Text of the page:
Geoff: "I don't know if we're going to be on the track and what that track is. I think we're in a real interesting time right now. Because of where we're at with communications now, we've come to this point where it's 21st Century stuff now. We are witness to events that are happening simultaneously all over the world. We're passing judgment on events on a daily basis on situations. There's so much news coverage. It used to take months and months for stories to be exhibited to the public and months and months before any kind of judgement would occur regarding that story and now it's instantaneous. We're actually forced into a situation where as Americans, we have to look at ourselves critically and ask ourselves: 'What the hell are we doing? Who are we?' We don't really have a national identity. The way this country was founded and started, it was an interesting idea: 'We want to go to a place where we can worship the god of our choice and make a lot of money.' That's what it means to be an American. When you analyze that, it's kind of shallow. We're firm believers in capitalism. Capitalism is absolute competition. Beat the other guy no matter what, win, win, win, win. That's what we teach our kids and that's what we teach our population, so screw the other guy. Our country, to a lot of people, it seems like it's going down the drain because one, we haven't educated our population for several generations, so they don't have the judgment ability to make sound judgments regarding life, their jobs, their health, even. We don't have healthcare like other countries do. We're faced with these massive social issues. At the same time, we're trying to uphold this ideal of 'Win, win, win at any cost.' I don't know how those two concepts go hand-in-hand anymore. It's kind of like we're at this reckoning where new lines and new rules have to be drawn and the discussion needs to happen and that's what I think is really great, is that people are talking now and we're comparing notes and we're looking at other countries going: 'Why can't we have healthcare? Other countries have it and it works perfectly well. What's standing in the way?' 'Well, rich people who want to stay rich are standing in the way.' 'How does that benefit the rest of us?' 'It doesn't.' 'Why don't we change things?' 'Because they won't let us. And they're doing everything in their power to keep us in the position we are in now.'"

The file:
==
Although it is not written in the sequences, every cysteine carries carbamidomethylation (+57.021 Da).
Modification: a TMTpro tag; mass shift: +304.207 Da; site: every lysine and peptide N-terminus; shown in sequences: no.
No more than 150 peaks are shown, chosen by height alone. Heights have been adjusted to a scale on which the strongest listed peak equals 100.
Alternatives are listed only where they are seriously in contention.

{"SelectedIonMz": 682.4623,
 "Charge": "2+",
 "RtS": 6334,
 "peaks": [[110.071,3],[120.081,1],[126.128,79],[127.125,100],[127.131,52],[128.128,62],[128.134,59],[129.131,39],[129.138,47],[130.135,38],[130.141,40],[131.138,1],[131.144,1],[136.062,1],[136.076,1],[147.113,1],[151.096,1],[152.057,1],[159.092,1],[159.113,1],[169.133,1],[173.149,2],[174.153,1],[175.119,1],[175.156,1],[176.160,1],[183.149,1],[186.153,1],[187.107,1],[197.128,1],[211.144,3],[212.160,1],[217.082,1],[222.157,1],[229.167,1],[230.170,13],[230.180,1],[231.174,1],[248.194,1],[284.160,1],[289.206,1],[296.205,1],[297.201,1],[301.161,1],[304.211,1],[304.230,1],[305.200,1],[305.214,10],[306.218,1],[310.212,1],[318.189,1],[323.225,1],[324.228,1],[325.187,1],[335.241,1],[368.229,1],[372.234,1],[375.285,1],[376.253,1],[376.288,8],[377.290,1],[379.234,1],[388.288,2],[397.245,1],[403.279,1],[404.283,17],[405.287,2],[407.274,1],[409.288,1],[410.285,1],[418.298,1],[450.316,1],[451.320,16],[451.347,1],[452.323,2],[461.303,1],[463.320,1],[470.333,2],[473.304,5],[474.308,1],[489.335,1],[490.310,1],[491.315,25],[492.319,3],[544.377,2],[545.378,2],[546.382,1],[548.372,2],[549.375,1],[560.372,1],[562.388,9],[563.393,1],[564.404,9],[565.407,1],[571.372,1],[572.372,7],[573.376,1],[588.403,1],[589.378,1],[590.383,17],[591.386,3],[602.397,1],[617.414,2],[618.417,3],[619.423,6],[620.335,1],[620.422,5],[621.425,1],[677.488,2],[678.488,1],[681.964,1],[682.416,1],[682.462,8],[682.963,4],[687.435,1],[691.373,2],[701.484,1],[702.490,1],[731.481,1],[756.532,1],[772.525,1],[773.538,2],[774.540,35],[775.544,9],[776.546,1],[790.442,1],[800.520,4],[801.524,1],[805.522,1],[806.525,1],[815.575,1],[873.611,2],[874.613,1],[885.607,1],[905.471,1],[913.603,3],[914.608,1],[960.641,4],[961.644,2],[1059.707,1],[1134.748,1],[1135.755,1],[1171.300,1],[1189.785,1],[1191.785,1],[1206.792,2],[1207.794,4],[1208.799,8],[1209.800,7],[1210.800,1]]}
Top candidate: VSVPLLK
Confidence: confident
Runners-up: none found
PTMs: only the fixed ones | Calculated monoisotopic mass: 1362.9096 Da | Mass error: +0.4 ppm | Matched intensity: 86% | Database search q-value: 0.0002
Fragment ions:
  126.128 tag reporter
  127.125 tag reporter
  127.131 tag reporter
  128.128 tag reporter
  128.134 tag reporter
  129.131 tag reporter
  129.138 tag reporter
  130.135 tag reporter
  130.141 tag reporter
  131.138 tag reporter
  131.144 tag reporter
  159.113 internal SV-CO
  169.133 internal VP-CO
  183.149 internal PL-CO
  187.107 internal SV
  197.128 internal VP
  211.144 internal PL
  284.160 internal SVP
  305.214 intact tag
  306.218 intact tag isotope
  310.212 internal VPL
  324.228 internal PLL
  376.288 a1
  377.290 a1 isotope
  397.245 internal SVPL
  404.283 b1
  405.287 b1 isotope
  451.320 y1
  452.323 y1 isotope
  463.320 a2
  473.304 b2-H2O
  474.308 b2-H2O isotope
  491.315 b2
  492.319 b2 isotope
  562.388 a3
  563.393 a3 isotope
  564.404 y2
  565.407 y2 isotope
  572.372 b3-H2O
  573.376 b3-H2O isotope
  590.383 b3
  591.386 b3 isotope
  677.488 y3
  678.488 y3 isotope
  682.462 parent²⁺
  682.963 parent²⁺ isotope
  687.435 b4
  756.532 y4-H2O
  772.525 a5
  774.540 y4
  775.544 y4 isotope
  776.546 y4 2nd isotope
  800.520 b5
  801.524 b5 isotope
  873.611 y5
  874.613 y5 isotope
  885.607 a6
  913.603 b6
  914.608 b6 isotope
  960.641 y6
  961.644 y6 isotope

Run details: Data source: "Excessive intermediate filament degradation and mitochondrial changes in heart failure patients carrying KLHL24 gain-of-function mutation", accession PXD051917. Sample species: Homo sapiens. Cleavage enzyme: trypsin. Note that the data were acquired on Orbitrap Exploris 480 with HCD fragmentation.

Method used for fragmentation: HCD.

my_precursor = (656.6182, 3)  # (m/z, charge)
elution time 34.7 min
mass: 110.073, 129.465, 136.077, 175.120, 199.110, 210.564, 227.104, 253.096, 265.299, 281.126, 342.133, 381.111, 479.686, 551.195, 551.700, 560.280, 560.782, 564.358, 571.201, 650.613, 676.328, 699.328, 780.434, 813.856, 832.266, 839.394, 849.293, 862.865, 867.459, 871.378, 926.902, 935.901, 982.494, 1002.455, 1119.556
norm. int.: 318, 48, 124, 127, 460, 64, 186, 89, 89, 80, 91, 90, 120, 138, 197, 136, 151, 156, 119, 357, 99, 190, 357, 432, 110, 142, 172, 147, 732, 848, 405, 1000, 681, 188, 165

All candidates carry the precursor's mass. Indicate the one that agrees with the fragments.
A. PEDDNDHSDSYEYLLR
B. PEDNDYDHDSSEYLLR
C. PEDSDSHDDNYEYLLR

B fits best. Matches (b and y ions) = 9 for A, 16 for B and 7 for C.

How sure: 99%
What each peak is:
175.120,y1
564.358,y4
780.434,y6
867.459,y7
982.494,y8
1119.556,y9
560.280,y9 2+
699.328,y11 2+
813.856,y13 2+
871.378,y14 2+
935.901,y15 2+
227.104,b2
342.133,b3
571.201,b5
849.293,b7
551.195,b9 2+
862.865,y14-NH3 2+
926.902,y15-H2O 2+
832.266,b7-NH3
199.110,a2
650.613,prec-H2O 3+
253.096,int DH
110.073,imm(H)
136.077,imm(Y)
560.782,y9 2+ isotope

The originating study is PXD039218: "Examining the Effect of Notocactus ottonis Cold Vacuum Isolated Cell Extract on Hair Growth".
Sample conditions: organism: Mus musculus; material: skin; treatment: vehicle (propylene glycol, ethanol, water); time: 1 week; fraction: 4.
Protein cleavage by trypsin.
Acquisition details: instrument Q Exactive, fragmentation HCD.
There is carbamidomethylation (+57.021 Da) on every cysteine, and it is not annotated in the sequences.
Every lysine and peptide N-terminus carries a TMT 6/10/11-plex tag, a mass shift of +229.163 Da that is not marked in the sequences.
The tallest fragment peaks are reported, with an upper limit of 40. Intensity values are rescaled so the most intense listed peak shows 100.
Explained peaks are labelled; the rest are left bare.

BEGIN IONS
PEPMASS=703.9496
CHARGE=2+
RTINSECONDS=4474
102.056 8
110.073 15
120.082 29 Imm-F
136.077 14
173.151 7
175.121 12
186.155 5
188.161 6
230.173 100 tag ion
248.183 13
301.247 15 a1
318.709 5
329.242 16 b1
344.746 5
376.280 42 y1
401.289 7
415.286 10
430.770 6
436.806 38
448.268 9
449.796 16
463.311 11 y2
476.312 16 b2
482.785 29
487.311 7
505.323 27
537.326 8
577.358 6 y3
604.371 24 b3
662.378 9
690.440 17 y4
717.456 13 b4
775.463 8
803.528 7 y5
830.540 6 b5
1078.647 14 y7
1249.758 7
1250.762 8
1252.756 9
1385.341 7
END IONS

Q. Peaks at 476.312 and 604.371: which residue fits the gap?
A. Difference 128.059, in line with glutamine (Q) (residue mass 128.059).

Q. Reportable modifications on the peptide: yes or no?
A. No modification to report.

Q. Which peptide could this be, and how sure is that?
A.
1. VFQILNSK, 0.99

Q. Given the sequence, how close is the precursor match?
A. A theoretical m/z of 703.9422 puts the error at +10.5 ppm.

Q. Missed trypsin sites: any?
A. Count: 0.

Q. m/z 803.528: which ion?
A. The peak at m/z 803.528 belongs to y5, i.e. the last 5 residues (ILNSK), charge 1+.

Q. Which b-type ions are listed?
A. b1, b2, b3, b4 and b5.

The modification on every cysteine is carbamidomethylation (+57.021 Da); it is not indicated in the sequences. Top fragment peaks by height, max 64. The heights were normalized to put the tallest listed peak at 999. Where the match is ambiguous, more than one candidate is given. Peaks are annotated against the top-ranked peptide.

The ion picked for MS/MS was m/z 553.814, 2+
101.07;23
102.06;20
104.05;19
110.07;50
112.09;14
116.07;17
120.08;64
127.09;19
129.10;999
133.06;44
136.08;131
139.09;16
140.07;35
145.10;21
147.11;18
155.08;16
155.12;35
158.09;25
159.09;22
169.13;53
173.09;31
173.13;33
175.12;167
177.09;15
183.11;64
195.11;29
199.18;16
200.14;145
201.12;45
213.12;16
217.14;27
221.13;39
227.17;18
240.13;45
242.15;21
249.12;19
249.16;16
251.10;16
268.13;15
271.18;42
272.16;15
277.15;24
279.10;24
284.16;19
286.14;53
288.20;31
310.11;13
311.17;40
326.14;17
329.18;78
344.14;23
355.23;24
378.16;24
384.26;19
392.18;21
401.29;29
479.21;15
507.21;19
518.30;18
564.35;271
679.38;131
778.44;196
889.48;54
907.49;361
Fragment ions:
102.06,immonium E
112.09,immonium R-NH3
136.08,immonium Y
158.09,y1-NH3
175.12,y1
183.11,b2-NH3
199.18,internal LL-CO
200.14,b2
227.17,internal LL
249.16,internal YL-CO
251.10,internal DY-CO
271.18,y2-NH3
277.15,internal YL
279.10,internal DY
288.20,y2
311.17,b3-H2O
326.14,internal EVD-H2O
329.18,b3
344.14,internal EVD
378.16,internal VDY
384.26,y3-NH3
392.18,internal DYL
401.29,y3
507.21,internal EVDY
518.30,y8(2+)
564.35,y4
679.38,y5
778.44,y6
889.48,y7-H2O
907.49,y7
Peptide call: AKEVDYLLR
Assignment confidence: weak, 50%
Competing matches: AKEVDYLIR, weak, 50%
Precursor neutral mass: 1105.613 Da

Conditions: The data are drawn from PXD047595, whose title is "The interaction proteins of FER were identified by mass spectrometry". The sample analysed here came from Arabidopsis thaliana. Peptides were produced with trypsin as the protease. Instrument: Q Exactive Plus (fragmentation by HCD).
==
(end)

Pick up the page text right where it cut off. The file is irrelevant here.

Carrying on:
Tate recently recorded a brand-new song in support of charity. All proceeds from the track, which is titled "The Way The Wind Blows", will benefit MercyWatch, a nonprofit focused on outreach to the homeless community in Snohomish County, located in the U.S. state of Washington, where Tate lives with his family.

Geoff will spend at least part of 2018 touring in celebration of the 30th anniversary of his former band's "Operation: Mindcrime" album.

COMMENTS

To comment on a BLABBERMOUTH.NET story or review, you must be logged in to an active personal account on Facebook. Once you're logged in, you will be able to comment. User comments or postings do not reflect the viewpoint of BLABBERMOUTH.NET and BLABBERMOUTH.NET does not endorse, or guarantee the accuracy of, any user comment. To report spam or any abusive, obscene, defamatory, racist, homophobic or threatening comments, or anything that may violate any applicable laws, use the "Report to Facebook" and "Mark as spam" links that appear next to the comments themselves. To do so, click the downward arrow on the top-right corner of the Facebook comment (the arrow is invisible until you roll over it) and select the appropriate action. You can also send an e-mail to blabbermouthinbox(@)gmail.com with pertinent details. BLABBERMOUTH.NET reserves the right to "hide" comments that may be considered offensive, illegal or inappropriate and to "ban" users that violate the site's Terms Of Service. Hidden comments will still appear to the user and to the user's Facebook friends. If a new comment is published from a "banned" user or contains a blacklisted word, this comment will automatically have limited visibility (the "banned" user's comments will only be visible to the user and the user's Facebook friends).